After a day of speculation and writer’s block jokes by journalists, resistance-grifters and news junkies, the world learned about 5 p.m. ET Friday that Special Counsel Robert Mueller had indeed delivered his final report to Deputy Attorney Rod Rosenstein and Attorney General William Barr.
Barr, in turn, sent a letter to the House Judiciary Committee confirming receipt of the report and pledging that he remains “committed to as much transparency as possible.”
Speaker of the House Nancy Pelosi (D-CA) and Senate Minority Leader Chuck Schumer (D-NY) released a joint statement saying, “Now that Special Counsel Mueller has submitted his report to the Attorney General, it is imperative for Mr. Barr to make the full report, it is imperative for Mr. Barr to make the full report public and provide its underlying documentation and findings to Congress.” Barr, the Democratic leaders stressed, must not allow the White House a “sneak peak” at the report before its made public.
Rep. Jerry Nadler (D-NY), chair of the committee, quickly released a statement confirming as much, adding, “We look forward to getting the full Mueller report and related materials. Transparency and the public interest demand nothing less. The need for public faith in the rule of law must be the priority.”
Nadler’s Republican counterpart on the judiciary committee, Rep. Doug Collins (R-GA), said that he “fully expect[s] the Justice Department to release the special counsel’s report to this committee and to the public without delay and to the maximum extent permitted by law.”
Nearly everyone agrees that the findings should be made public, though how much and how quickly seems to change depending on party preference: Democrats, without exception, called for the report to be released immediately, while Republicans solemnly expressed faith that Barr would do the right thing.
Take, for instance, Senate Majority Leader Mitch McConnell (R-KY), one of the president’s chief defenders in Congress. McConnell said in a statement he was “grateful we have an experience and capable Attorney General in place to review the Special Counsel’s report. Attorney General now needs the time to do that. The Attorney General has said he intends to provide as much information as possible. As I have said previously, I sincerely hope he will do so as soon as he can and with as much openness and transparency as possible.”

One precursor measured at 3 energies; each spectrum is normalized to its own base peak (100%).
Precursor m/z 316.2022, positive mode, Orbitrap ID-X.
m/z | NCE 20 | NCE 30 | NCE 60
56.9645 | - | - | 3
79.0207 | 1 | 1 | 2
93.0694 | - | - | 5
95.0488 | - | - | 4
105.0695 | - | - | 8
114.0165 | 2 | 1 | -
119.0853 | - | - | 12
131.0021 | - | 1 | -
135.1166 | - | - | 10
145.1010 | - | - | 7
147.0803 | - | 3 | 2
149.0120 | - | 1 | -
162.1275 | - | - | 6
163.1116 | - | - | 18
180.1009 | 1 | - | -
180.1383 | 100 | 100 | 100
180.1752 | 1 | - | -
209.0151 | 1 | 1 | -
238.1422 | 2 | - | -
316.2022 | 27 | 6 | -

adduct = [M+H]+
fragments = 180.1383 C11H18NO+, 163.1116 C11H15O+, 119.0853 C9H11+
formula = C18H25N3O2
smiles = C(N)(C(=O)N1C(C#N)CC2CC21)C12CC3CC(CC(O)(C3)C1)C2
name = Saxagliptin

That statement echoed one from the president’s own lawyers, Rudy Giuliani and Jay Sekulow, who said, “We’re pleased that the Office of Special Counsel has delivered its report to the Attorney General pursuant to the regulations. Attorney General Barr will determine the appropriate next steps.”
White House press secretary Sarah Huckabee Sanders said, “The next steps are up to Attorney General Barr, and we look forward to the process taking its course. The White House has not received or been briefed on the Special Counsel’s report.”
According to the White House press pool, the Lincoln Dinner is being held tonight at Mar-a-Lago. It was unclear whether or not the president would attend.
Democrats, meanwhile, were united in their calls for a speedy and complete release of the report. Sen. Elizabeth Warren (D-MA), a candidate for president in 2020, tweeted shortly after the news broke: “Attorney General Barr—release the Mueller report to the American public. Now.” Her rival for the nomination, Sen. Kirsten Gillibrand (D-NY), sounded a similar note: “Special counsel Mueller’s report should be made public without any delay. The American people have a right to know its findings.” Sen. Bernie Sanders (I-VT) wrote: “As Donald Trump said, ‘Let it come out.’ I call on the Trump administration to make Special Counsel Mueller’s full report public as soon as possible. No one, including the president, is above the law.”
Mark Warner (D-VA), the ranking member of the Senate Intelligence Committee said, “It is also critical that all documents related to the Special Counsel’s investigation be preserved and made available to the appropriate Congressional committees.”
Speaking to MSNBC, Rep. Eric Swalwell (D-CA), a member of the House Intelligence Committee who has also expressed interested in launching a 2020 bid, offered an alternative in case Barr limits release the report. Swalwell said he wanted to hear from the special counsel directly. “I believe we need to hear from Bob Mueller. I think the country would benefit from hearing from Bob Mueller and not just taking the attorney general at this word,” Swalwell, whose committee has the power to subpoena Mueller, said.